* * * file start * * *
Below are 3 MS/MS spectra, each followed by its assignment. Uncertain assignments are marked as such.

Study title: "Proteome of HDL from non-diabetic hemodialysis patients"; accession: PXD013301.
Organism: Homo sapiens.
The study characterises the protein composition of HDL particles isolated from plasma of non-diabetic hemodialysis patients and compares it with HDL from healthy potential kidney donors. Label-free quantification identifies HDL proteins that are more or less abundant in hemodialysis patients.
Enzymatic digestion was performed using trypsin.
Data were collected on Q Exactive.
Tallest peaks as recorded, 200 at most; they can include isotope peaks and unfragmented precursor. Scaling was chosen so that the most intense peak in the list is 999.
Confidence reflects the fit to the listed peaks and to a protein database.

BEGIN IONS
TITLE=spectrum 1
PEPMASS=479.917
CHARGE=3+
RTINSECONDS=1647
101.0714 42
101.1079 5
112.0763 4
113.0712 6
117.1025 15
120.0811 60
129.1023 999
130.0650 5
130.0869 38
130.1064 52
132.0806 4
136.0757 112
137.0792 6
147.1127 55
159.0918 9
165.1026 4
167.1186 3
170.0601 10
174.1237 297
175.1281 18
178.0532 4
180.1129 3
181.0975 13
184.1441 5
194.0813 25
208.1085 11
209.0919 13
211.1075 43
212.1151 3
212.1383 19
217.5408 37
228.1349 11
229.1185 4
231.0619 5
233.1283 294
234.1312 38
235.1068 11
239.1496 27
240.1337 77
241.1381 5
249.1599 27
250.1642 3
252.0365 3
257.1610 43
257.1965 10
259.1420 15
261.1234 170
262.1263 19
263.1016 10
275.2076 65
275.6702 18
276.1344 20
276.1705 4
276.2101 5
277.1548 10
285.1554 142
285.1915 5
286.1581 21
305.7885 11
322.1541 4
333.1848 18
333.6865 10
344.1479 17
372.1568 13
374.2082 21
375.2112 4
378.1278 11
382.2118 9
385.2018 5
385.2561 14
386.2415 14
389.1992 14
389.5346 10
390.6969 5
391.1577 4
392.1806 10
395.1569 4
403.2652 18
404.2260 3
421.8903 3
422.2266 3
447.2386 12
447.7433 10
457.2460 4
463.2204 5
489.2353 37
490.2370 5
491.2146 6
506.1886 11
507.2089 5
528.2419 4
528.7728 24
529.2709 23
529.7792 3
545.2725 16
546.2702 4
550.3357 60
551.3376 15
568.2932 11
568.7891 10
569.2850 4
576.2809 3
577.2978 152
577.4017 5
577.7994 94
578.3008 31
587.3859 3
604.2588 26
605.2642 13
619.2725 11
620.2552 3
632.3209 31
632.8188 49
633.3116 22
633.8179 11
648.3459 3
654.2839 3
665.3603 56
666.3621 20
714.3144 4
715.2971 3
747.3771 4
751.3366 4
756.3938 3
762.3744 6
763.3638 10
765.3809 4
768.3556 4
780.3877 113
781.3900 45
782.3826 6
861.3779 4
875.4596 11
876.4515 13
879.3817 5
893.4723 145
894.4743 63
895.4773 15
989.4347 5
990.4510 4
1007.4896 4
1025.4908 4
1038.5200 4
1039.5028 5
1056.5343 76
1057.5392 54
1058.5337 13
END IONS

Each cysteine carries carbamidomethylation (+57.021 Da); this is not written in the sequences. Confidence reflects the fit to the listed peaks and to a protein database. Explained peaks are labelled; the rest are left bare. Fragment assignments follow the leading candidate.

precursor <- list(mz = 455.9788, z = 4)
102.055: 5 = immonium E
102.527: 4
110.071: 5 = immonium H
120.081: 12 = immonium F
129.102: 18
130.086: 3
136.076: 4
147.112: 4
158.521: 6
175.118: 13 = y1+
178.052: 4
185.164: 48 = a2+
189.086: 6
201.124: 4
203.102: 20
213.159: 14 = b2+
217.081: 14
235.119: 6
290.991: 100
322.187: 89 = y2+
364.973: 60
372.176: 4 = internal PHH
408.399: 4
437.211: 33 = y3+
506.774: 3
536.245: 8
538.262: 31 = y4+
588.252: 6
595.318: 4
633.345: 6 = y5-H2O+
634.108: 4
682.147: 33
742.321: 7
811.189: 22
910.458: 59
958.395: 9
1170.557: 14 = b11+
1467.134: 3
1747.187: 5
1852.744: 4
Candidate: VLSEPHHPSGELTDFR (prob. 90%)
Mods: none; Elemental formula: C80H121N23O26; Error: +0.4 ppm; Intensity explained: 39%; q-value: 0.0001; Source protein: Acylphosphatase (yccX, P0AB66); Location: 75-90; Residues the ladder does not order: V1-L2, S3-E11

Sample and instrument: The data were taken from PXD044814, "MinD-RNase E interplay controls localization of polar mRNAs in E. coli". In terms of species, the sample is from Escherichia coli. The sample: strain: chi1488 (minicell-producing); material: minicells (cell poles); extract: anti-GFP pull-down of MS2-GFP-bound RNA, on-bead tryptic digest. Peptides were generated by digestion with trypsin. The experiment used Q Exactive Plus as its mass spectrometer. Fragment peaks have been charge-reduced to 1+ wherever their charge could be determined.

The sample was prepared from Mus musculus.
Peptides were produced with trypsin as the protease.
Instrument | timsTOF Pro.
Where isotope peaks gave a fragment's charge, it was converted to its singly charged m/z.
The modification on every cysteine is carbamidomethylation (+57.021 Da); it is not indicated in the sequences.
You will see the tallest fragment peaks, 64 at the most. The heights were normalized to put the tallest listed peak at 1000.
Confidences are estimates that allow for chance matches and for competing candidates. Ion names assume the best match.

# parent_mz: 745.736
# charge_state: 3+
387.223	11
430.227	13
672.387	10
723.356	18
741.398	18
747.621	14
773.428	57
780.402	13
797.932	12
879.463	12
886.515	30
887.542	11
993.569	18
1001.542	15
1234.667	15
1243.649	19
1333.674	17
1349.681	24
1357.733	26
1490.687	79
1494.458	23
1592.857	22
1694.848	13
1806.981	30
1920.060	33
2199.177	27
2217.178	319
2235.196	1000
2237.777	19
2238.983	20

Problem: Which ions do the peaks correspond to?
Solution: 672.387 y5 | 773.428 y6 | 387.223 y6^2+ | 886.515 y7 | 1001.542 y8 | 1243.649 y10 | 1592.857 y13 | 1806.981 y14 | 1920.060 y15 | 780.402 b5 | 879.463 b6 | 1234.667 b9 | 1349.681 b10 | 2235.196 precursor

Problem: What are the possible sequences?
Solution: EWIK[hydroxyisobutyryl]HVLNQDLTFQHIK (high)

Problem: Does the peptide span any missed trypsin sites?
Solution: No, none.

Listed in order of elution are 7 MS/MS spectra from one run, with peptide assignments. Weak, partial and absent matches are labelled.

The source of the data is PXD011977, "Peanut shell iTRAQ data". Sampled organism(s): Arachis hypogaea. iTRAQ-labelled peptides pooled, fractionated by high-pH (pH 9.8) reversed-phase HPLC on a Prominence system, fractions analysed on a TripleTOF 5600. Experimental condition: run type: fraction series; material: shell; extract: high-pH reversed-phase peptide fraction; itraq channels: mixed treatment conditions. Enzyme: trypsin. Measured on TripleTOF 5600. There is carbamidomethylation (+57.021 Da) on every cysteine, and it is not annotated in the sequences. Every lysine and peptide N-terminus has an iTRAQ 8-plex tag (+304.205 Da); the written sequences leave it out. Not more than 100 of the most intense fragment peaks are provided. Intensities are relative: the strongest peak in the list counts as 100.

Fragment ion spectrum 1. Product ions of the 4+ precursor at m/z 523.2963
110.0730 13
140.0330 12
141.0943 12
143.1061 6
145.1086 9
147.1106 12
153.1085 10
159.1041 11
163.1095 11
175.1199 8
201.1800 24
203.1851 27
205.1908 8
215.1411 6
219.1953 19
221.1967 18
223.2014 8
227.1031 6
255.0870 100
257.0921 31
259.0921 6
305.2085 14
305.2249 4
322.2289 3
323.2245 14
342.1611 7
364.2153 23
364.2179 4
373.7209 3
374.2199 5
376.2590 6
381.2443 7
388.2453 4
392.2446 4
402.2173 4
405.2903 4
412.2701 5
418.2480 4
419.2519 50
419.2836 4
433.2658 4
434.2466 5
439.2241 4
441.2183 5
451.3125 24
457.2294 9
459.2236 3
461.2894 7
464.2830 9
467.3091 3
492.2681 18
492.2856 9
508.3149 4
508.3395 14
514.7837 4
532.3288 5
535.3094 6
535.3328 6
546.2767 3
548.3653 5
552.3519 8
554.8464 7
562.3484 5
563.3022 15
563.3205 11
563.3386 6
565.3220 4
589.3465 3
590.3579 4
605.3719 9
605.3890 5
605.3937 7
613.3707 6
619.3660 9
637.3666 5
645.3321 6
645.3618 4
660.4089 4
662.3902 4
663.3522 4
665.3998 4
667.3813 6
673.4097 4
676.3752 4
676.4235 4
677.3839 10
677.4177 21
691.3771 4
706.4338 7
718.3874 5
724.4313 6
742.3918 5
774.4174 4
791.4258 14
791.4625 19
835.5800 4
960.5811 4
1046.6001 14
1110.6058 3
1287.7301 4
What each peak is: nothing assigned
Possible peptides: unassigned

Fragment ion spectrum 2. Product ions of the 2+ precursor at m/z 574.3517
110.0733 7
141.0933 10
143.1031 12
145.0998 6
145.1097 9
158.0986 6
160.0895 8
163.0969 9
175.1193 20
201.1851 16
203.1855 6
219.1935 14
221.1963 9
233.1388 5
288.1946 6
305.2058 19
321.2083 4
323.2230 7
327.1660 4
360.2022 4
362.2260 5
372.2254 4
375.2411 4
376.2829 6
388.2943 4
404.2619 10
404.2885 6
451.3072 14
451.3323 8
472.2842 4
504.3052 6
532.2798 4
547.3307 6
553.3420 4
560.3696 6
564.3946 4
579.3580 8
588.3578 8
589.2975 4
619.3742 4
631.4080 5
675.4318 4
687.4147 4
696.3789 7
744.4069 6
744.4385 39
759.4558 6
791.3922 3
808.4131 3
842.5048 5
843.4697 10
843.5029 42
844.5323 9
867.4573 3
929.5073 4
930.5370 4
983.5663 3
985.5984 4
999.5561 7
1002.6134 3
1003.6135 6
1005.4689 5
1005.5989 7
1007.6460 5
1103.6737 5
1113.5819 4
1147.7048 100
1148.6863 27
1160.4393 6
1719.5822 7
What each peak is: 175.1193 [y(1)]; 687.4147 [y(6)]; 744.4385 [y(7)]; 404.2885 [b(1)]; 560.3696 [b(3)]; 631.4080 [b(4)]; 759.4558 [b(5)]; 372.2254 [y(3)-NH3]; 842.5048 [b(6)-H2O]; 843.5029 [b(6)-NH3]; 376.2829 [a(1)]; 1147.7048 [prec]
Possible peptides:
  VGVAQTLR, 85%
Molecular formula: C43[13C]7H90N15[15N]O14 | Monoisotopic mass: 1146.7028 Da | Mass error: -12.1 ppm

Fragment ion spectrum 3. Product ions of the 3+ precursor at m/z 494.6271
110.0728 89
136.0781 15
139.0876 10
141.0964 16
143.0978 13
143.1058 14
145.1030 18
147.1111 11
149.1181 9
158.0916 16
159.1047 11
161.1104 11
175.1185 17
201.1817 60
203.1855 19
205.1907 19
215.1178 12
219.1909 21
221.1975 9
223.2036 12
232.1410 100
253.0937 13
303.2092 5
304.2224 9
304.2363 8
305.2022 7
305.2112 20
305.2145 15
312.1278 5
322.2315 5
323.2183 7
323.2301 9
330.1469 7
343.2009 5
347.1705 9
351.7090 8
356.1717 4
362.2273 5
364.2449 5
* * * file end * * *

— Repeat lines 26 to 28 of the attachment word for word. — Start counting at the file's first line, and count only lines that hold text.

137.0792 6
147.1127 55
159.0918 9